The interactions between your characters are just as vital for their credibility as are their own individual personalities. It's no good having an introvert who flirts gratuitously with another character from the moment they meet; that just doesn't happen. Instead the introvert might inwardly acknowledge their own attraction, build up to clumsy, embarrassing attempts at verbal interaction, and eventually make inroads into a workable dialogue with the object of their desires. Oh look — it's almost as if that character's personal journey has begun to take shape already!

Run with it!

If you keep all of the above in mind as you design — yes, design! — your characters, you will save yourself a lot of head-scratching and self abuse later on. You will end up with a raft of main characters who are rounded, believable people doing the best they can under challenging circumstances, and readers are much more likely to relate to them and find them memorable.

You want your characters to stick in the reader's head because they liked them (or hated them, if that's what you intended), and because they related to their predicaments and reactions. If you are writing a serial, plan sequels, or intend to release "companion episodes", you also want the reader to crave more from the characters.

So the overall goal that these techniques contribute to, I suppose, is this: you aren't really trying to write characters, you're trying to invent people.

In the next article, we'll take a look at the unique problems caused by developing characters in a story which takes place across more than one book, and examine some possible solutions.


  1. Hi, very interesting article :). I love your dedication to their history, I agree. I think a characters history is REALLY important, it gives you the little details that really bring a novel to life. The only thing I think I disagree with, is having to know all of that before you write. A lot of writers just sit down with an idea and write, and through drafts they develop and tweak characters. I think both methods are valid as long as they end up with well rounded characters.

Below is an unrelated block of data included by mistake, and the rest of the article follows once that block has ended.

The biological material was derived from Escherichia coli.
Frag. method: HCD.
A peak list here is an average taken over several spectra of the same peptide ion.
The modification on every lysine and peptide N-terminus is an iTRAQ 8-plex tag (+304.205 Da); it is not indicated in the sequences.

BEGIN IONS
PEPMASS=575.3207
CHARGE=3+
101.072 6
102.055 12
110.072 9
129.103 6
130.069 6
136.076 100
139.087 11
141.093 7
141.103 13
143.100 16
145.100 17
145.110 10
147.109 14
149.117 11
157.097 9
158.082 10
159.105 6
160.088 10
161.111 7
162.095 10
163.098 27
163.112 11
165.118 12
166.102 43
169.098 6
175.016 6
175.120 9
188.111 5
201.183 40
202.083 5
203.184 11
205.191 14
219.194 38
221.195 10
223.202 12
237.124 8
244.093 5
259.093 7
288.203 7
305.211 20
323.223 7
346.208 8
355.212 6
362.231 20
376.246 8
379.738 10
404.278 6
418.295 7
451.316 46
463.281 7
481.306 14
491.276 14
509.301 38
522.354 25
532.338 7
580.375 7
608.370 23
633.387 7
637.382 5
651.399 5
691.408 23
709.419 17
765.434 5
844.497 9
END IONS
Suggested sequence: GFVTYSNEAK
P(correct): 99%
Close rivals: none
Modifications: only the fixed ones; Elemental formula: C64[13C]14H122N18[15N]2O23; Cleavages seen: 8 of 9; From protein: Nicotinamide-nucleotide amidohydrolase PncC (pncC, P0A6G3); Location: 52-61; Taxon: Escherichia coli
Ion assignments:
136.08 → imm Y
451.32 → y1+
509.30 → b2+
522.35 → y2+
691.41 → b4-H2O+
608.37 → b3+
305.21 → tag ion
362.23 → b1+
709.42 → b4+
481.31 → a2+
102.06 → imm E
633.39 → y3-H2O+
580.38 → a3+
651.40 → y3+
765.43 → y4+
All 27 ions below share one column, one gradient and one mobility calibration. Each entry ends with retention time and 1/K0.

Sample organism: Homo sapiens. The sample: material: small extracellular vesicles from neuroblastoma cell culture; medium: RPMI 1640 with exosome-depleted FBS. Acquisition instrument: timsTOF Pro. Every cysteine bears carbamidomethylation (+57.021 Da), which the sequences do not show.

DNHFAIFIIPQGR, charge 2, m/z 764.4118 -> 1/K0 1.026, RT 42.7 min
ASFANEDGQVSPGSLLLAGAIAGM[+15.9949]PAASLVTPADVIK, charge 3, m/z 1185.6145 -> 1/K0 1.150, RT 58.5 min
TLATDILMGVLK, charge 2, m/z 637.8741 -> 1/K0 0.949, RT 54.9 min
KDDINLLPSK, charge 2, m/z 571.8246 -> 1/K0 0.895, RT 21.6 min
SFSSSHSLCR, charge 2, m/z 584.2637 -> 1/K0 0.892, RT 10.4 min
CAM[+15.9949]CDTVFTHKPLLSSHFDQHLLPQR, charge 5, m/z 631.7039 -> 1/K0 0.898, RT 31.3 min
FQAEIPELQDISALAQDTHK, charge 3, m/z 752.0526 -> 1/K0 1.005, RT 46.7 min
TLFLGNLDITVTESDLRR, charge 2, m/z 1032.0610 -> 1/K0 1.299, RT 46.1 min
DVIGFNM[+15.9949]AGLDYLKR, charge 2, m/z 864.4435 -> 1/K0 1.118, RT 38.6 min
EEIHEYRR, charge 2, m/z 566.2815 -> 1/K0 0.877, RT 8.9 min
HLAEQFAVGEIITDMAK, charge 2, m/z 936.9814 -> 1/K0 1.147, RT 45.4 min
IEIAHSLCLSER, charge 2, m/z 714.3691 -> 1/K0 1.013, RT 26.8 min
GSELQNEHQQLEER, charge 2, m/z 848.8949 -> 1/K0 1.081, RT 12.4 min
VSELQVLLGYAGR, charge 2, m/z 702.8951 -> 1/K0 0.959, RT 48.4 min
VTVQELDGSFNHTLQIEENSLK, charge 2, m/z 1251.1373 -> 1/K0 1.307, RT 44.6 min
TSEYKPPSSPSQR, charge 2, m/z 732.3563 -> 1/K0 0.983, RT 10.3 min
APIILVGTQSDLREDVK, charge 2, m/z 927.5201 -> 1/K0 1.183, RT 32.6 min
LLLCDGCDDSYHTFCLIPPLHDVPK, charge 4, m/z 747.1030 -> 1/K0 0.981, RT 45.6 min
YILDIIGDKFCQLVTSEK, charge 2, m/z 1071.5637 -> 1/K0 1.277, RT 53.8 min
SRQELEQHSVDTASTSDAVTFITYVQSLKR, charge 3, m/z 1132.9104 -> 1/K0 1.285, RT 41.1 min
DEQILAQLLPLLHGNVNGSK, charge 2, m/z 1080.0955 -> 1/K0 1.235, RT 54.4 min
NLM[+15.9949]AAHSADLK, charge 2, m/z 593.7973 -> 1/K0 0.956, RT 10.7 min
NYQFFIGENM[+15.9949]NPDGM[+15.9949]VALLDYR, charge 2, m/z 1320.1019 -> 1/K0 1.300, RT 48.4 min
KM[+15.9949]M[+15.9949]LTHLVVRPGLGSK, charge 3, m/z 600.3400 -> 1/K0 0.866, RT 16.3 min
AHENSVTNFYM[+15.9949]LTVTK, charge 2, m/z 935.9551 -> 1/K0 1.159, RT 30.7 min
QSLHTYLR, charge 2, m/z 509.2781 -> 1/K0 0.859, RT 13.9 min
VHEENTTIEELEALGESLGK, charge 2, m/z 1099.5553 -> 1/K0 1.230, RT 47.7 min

Love the book recommendation too - its on my list of recommended books.

    I also like your point about characters being consistent - I completely agree that its important, as is the journey/character arc you mention - now I am going to completely contradict myself!... we wouldn't be human if we didn't act out of character sometimes.... I guess its understanding what lengths a character or person has to be pushed to until they snap and react out of character - being patronised is my pet hate - that tends to make me snap!!

    I love your description of the introvert flirting - it made me laugh because its SO true :)

    fab article :)

    1. You make a good point, it's not strictly necessary to have all the history worked out ahead of time. I've fallen into that trap of taking my preferred method and talking about it as if it's a rule! Think I might tweak that bit...
      Whenever I have a character do something that's not consistent for them, I'm always conscious that every page the reader has to get through without understanding the inconsistency chips away at the strength of the explanation. Since there's a strong mystery/suspense element in my books it can be a real problem.
      Glad you enjoyed the article anyway!